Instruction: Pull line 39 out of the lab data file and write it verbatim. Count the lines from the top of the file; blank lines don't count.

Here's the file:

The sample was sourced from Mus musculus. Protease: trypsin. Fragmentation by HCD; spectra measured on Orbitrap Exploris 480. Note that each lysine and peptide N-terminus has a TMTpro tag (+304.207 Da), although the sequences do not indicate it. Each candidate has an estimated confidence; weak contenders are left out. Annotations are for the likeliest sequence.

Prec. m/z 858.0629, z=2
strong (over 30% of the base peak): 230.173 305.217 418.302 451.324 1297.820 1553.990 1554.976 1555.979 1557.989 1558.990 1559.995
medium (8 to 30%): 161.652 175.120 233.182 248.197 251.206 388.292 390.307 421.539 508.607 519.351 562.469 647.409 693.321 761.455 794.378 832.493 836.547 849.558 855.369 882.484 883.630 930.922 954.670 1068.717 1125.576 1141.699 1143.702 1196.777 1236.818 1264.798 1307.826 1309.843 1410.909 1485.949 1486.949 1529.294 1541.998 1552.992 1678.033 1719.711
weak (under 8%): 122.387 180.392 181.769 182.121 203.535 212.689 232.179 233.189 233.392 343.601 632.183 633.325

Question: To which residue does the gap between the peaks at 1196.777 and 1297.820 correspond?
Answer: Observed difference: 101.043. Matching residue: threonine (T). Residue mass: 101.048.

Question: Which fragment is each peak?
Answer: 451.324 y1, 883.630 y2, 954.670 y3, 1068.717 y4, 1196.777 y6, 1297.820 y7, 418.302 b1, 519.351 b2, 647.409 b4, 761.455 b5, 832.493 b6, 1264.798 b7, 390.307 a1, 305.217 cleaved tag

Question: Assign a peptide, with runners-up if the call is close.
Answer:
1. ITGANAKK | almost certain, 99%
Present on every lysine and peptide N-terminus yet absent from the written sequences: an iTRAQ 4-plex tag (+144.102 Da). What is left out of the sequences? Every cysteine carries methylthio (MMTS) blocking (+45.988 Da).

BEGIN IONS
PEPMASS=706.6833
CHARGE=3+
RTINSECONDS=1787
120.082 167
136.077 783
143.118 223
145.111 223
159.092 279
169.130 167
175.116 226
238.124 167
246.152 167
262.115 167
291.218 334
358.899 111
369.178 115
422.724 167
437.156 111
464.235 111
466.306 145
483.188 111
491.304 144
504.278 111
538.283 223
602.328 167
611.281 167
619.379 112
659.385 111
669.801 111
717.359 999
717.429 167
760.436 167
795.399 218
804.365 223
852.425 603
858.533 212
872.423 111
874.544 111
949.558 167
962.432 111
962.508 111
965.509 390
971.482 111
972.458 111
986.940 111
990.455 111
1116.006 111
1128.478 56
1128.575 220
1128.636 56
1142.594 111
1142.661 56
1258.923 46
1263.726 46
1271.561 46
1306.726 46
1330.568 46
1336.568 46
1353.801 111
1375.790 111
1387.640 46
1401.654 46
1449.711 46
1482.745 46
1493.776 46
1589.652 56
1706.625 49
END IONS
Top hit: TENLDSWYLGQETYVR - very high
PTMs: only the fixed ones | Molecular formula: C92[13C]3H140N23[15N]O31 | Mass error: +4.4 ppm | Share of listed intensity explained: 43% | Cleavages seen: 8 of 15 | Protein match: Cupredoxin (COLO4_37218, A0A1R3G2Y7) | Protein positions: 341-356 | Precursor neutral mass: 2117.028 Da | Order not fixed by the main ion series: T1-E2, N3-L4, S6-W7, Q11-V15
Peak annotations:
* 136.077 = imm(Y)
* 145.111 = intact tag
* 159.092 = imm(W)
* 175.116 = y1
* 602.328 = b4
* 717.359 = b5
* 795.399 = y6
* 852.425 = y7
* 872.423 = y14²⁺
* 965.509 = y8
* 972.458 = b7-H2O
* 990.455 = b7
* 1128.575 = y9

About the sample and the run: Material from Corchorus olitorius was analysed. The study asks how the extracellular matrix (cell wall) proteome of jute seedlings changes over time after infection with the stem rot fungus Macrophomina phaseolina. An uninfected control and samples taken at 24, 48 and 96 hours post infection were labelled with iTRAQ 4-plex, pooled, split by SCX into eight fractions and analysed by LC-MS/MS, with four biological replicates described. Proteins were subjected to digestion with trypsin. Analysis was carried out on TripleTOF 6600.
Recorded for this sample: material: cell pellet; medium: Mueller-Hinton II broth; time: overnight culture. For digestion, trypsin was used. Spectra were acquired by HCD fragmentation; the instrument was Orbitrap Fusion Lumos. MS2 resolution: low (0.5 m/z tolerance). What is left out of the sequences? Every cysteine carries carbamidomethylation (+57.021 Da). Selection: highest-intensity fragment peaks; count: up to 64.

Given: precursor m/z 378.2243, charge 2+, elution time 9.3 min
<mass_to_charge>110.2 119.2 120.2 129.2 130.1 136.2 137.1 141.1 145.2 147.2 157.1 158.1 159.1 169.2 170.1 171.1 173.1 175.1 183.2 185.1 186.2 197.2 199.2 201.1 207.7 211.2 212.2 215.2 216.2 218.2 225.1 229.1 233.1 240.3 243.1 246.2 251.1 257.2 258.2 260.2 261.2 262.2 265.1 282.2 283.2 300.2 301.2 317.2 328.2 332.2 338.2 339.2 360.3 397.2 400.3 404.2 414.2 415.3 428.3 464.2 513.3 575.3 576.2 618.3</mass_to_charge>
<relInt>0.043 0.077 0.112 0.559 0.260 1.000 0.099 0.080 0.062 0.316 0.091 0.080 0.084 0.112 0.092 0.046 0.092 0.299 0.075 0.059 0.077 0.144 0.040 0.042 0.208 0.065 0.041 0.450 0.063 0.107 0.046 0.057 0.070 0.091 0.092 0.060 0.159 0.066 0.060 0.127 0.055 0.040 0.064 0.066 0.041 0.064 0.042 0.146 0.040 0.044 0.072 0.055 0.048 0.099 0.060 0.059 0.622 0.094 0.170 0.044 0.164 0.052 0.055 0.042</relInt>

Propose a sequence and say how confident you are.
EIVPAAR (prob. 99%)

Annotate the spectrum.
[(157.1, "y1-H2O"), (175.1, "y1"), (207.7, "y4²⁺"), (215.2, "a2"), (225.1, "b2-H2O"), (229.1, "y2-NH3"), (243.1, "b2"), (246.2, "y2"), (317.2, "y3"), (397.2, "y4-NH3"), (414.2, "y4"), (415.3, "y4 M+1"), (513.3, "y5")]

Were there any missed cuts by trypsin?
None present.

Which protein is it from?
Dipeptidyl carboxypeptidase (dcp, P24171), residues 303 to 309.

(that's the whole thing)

602.328 167